Toronto Catholic District School Board

Monsignor Fraser College

Upper Jarvis, Toronto

Monsignor Fraser College is part of an innovative multi-campus program that addresses high school students with special needs as well as mature students returning to complete a degree in a small-scale, flexible learning environment. At the campus in Scarborough, the Toronto Catholic District School Board (TCDSB) entered into a mutually beneficial agreement with Youth Challenge Fund’s Redemption Reintegration Services (RRS) to share the new facility. The building program is an atypical layout with a central study space surrounded by small classrooms that can function as after-hour seminar and meeting rooms. The design also incorporates a central, open kitchen/lounge area that helps to foster a sense of community. Although the College is essentially a new construction, its linkage to an existing TCDSB secondary school made it technically an addition, which simplified the process of meeting Ontario Building Code requirements. Final construction cost was within 2% of tendered construction cost.

St Antoine Daniel Catholic School

North York, Ontario

This new, 511-pupil elementary school replaces an existing school and adds a childcare centre accommodating 88 children. Wi ted communal
spaces, the design leverages the learning potential of all spaces in the school—from classrooms to hallways to main gathering spaces—and provides exceptional programmatic flexibility.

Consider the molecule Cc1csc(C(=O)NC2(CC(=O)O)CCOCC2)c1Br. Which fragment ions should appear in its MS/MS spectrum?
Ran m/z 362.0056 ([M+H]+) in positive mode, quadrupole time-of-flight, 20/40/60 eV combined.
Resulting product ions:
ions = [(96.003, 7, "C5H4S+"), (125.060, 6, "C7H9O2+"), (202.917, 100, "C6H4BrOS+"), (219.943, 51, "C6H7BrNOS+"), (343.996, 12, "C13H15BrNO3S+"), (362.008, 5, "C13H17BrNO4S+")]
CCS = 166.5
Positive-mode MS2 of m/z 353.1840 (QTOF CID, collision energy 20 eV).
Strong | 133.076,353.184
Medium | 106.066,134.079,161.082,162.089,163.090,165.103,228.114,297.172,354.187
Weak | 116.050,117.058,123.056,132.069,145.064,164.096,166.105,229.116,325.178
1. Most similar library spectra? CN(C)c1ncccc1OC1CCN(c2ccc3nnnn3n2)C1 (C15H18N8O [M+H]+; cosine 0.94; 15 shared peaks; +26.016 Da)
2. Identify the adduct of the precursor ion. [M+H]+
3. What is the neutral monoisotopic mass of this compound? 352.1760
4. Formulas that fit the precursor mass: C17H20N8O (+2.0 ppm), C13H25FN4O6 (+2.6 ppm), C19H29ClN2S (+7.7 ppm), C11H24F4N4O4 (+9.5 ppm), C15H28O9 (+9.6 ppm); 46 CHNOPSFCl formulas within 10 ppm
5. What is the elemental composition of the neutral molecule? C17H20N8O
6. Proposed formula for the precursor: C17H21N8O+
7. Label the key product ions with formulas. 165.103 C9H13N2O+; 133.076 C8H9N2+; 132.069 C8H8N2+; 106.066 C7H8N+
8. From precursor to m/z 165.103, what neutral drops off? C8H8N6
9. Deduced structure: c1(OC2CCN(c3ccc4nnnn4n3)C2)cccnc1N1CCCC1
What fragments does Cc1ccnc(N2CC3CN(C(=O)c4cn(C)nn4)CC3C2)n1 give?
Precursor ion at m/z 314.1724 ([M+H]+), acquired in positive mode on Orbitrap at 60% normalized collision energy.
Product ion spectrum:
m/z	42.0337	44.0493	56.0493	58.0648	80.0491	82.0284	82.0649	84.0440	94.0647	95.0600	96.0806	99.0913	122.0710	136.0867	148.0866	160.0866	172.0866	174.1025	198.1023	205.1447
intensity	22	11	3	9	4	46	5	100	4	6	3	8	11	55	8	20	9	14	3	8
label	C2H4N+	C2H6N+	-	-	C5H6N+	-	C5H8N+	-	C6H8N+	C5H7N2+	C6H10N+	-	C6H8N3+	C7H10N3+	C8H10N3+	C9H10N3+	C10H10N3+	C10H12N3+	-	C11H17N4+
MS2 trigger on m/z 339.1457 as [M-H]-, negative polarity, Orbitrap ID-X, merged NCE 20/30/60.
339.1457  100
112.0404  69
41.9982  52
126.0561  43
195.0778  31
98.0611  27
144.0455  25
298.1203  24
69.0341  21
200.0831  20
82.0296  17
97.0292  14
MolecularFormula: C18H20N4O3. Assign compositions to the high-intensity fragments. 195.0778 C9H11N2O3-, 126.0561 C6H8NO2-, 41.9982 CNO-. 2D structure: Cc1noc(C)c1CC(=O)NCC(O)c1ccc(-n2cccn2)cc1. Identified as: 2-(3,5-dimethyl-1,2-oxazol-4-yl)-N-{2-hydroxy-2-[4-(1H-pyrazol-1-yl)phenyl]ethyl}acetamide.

Site constraints necessitated a tight, rectangular plan very different from the high perimeter-to-area ratio often used to maximize schools’ access to natural light. At St. Antoine Daniel, however, the clerestory-windowed gymnasium at the centre of the plan works in tandem with a double-height open assembly area between the main entry and the gym to act as an enclosed ‘courtyard’ volume that brings natural light deep into the floor plate.

On the main floor at St. Antoine Daniel, large windows provide views into the gym from the double-height assembly area. On the second floor, the learning commons, which occupies what would conventionally be plain-and-simple corridor space, overlooks the assembly area and also has views into the gym. The library is a
lockable volume on the perimeter adjacent to the learning commons; even when the library is closed, the learning commons provides spill-out space for other activities, and can be directly accessed from two classrooms. Elsewhere, similar attention to how spaces open onto one another maximizes flexibility: the general purpose room can be used independently or connected to the gym to serve as a stage; a garage door opens a classroom onto the general assembly area; and double doors align with across-the corridor alcoves so that teachers can supervise students in these breakout areas.

On this tightly constrained site, we have also come up with a safe and innovative way to transform the bus drop-off zone to a play yard and an outdoor classroom. Gates bordering the loading zone prevent access to the outdoor classroom at the times of day when loading/unloading occur. Similarly, a gate between the parking lot and the loading zone prevents vehicles from approaching the outdoor classroom during the school day.